“…the Utah Symphony and its music director, Thierry Fischer, presented Mr. Norman’s “Switch,” with Mr. Currie as the intrepid, energetic soloist. When the concerto began, the percussionist was nowhere in sight. A few minutes later, he bounded onstage from the auditorium and began his solo perambulations, moving rapidly yet gracefully across the Carnegie stage amid a profusion of instruments—about 45 in all.
Inspired by the dizzying pace of video games, this 28-minute work uses the percussionist as a “switch” who triggers music of different characters from other orchestral sections. As the fitful and episodic piece unfolds, snatches of melodic themes in the strings, woodwinds or brass are fired off but interrupted, disrupting linear flow like a filmmaker cutting to and from different time periods. The concerto, available on a Utah Symphony disc for Reference Recordings, ends as quietly as it begins, upending expectations. Both “Switch” and “Conjurer” are meaningful contributions to the percussion concerto repertoire.” —Barbara Jepson, The Wall Street Journal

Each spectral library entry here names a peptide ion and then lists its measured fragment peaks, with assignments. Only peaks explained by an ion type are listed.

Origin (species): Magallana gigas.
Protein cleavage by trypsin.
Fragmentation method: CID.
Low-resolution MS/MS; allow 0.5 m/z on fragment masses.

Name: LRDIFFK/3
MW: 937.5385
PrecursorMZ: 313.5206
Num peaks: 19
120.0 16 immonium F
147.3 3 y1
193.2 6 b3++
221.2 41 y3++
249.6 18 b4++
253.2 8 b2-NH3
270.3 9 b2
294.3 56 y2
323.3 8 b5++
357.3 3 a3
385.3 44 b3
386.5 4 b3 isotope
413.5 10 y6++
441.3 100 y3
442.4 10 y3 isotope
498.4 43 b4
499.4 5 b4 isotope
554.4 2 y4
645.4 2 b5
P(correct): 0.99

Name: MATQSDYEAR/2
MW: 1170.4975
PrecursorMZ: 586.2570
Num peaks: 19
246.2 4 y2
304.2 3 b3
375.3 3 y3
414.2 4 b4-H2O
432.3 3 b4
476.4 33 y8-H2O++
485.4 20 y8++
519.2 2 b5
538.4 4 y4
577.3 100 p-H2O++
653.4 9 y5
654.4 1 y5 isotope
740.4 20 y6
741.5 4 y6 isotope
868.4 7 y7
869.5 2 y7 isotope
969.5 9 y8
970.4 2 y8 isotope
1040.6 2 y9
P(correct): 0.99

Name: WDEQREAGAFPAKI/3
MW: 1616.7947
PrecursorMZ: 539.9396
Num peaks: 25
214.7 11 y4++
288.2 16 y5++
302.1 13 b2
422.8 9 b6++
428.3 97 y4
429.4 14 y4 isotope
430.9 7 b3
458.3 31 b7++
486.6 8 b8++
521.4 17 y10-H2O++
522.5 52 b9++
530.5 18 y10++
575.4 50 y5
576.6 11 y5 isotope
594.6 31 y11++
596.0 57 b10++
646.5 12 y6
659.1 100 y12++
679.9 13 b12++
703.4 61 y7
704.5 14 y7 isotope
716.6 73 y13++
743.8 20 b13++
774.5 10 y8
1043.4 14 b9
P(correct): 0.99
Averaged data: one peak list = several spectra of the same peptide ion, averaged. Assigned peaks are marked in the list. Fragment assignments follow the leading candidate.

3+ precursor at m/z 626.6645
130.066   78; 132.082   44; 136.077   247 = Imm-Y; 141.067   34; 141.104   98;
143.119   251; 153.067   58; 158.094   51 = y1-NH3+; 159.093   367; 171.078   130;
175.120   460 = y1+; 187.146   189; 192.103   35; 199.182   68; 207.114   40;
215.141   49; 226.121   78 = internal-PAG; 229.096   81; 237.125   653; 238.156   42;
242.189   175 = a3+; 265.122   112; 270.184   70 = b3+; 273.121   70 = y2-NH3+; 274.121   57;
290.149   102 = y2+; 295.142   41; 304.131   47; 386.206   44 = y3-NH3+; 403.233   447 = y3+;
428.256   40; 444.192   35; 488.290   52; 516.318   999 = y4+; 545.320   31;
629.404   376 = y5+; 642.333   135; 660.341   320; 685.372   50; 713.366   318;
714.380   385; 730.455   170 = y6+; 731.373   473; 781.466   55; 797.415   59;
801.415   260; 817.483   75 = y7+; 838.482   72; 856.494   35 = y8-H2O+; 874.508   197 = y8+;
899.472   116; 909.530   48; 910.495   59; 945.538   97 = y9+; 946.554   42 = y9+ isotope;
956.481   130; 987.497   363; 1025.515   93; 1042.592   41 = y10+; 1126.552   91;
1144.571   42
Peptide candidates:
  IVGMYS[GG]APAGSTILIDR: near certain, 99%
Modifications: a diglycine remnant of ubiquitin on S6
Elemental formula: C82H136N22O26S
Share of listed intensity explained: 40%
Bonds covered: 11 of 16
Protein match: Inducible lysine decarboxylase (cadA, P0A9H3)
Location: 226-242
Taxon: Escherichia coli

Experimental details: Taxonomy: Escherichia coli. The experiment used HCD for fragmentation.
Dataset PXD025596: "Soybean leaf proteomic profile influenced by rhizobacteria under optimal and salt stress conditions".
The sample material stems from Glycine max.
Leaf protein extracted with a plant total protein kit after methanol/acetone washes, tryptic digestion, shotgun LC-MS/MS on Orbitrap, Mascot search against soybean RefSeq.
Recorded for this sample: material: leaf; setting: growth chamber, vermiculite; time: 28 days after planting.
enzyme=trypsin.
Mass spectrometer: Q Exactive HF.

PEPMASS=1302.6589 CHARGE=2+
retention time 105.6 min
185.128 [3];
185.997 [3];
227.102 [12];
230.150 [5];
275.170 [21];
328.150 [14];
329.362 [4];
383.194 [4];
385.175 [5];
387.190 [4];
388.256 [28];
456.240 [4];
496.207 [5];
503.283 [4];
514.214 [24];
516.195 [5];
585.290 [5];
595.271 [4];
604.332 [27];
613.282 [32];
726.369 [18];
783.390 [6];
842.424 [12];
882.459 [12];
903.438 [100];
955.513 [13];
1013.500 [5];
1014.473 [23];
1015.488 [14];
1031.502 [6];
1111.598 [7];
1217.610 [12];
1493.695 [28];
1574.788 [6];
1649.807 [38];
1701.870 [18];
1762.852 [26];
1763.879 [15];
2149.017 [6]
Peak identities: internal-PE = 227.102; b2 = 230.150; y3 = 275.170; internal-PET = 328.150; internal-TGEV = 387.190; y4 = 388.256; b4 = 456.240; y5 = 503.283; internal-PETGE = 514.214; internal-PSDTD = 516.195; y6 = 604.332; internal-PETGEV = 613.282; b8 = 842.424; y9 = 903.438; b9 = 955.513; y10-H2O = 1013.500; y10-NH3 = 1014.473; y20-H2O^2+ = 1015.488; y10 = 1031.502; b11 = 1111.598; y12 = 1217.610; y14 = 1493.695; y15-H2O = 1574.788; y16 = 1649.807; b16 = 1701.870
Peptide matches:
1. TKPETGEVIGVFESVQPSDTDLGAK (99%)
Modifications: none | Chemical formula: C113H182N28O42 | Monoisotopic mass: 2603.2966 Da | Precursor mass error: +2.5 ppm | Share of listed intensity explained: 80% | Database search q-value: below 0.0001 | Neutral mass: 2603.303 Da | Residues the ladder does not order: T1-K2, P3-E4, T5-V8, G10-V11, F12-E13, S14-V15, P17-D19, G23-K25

Labels: Andrew Norman, Barbara Jepson, Colin Currie, DawnToDust, Review, Switch, The Wall Street Journal, Thierry Fischer, Utah Symphony